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Department of History

Staff Profile

Publication details for Professor Christian Liddy

2015 'Urban enclosure riots: Risings of the commons in English towns, 1480-1525', Past & Present 226, pp. 41-77

Author(s) from Durham

Abstract

The process of enclosure, in which hedges, ditches and gates were erected to extinguish or inhibit common rights to land, is usually associated with agrarian society. The enclosure riot, in which hedges were uprooted, ditches levelled and gates destroyed, has been regarded therefore largely as a rural phenomenon.1 It has generated considerable interest from those working at the interstice between social and political history, in the increasingly productive field of popular politics in early modern England. The enclosure riot has been singled out as ‘the pre-eminent form of social protest’ from the 1530s to the 1640s.2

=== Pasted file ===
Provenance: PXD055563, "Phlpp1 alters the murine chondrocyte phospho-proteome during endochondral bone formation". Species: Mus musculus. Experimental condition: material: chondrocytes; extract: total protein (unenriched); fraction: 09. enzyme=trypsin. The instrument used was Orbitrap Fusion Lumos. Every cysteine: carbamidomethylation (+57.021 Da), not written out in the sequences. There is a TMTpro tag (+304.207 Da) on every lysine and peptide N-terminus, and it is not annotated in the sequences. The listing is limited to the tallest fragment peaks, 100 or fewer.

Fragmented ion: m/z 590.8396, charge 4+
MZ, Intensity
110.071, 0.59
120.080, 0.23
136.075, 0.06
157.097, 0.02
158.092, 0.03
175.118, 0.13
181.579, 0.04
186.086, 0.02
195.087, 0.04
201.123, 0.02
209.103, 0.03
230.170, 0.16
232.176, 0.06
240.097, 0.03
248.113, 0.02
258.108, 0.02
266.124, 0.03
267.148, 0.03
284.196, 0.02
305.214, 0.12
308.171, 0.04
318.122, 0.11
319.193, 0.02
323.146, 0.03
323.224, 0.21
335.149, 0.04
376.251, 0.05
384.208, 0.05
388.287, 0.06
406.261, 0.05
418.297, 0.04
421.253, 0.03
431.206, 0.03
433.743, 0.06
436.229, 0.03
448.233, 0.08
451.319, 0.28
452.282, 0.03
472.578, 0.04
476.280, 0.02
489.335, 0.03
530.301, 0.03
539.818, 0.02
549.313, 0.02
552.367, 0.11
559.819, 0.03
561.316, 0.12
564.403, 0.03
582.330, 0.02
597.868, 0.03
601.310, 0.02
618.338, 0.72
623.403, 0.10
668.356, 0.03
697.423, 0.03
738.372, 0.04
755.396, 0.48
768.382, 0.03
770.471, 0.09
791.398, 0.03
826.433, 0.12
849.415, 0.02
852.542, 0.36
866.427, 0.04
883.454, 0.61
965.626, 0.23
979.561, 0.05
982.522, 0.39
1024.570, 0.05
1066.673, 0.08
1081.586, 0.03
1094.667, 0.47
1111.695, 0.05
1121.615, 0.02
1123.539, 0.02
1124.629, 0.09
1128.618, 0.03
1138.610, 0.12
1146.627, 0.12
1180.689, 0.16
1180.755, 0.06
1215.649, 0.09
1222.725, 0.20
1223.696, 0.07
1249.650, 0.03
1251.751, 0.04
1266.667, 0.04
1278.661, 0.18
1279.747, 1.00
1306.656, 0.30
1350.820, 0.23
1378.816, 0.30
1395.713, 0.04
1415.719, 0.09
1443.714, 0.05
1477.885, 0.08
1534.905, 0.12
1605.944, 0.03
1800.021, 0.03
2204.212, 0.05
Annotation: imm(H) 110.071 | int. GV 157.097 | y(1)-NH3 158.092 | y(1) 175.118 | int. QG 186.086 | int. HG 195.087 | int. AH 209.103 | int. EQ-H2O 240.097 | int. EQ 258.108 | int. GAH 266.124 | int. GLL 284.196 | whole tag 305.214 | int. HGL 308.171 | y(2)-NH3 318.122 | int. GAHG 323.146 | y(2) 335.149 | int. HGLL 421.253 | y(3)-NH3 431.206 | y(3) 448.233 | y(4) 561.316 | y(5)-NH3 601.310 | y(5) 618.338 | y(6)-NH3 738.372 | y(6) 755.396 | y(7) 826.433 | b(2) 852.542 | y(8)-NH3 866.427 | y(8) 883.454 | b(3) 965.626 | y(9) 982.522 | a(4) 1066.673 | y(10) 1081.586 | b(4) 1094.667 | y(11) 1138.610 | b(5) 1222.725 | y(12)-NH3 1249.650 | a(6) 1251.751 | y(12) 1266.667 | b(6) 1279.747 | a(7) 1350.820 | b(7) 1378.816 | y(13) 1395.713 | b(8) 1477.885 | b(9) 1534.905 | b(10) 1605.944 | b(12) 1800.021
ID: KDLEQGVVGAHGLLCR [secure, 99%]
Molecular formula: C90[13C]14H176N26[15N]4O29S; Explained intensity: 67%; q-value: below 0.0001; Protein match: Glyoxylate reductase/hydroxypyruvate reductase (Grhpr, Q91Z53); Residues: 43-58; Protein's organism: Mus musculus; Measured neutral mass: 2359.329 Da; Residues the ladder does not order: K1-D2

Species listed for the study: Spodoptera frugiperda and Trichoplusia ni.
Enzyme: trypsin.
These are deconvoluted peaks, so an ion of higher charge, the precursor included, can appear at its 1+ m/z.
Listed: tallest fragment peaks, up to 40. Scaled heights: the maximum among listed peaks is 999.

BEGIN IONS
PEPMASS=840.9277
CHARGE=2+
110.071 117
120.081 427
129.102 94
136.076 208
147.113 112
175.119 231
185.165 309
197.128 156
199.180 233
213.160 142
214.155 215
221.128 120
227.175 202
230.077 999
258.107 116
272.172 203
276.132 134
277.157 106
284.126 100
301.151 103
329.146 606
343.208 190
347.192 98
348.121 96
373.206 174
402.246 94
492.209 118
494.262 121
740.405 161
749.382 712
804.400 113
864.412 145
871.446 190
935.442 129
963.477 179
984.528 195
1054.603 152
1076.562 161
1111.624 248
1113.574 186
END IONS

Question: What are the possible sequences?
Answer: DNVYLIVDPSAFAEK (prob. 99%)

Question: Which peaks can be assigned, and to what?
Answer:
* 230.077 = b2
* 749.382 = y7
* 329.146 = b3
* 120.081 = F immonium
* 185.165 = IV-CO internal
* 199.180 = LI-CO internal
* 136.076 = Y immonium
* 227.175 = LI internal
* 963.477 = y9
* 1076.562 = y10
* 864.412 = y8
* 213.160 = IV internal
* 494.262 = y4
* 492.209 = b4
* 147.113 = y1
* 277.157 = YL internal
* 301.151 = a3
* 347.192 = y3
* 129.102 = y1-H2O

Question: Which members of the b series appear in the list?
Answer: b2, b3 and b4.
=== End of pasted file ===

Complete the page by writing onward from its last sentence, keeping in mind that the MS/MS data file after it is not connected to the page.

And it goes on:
A generation or so earlier, the enclosure riot left its mark upon the urban landscape. There were five major enclosure riots in York within fifteen years: in 1480, 1484, 1486, 1492 and 1494. In Coventry seven riots on a comparable scale occurred, in 1481, 1489, 1494, 1495, 1509, 1524 and 1525. In February 1495 a furious Henry VII summoned the mayor of York to Greenwich and told him that, if the current regime did not return peace to the city, ‘I most and woll put in other rewlers that woll rewle and govern the Citie accordyng to my lawez’.3 In 1496, after two successive years of enclosure riots, Henry exhorted ‘all the cominaltie’ of Coventry to obey the mayor and aldermen, and cautioned, in the strongest possible tone, against the making of unlawful conventicles and assemblies ‘for the pretense of any right’.4 In 1525 Thomas Grey, the second marquis of Dorset, reassured Henry VIII that he had an army of several thousand men camped outside Coventry in the event of further disorder.5 Enclosure riots, many of which elicited intervention from Westminster, proliferated in this period in towns and cities across England: in Nottingham (1483, 1511 and 1512), Colchester (1489), …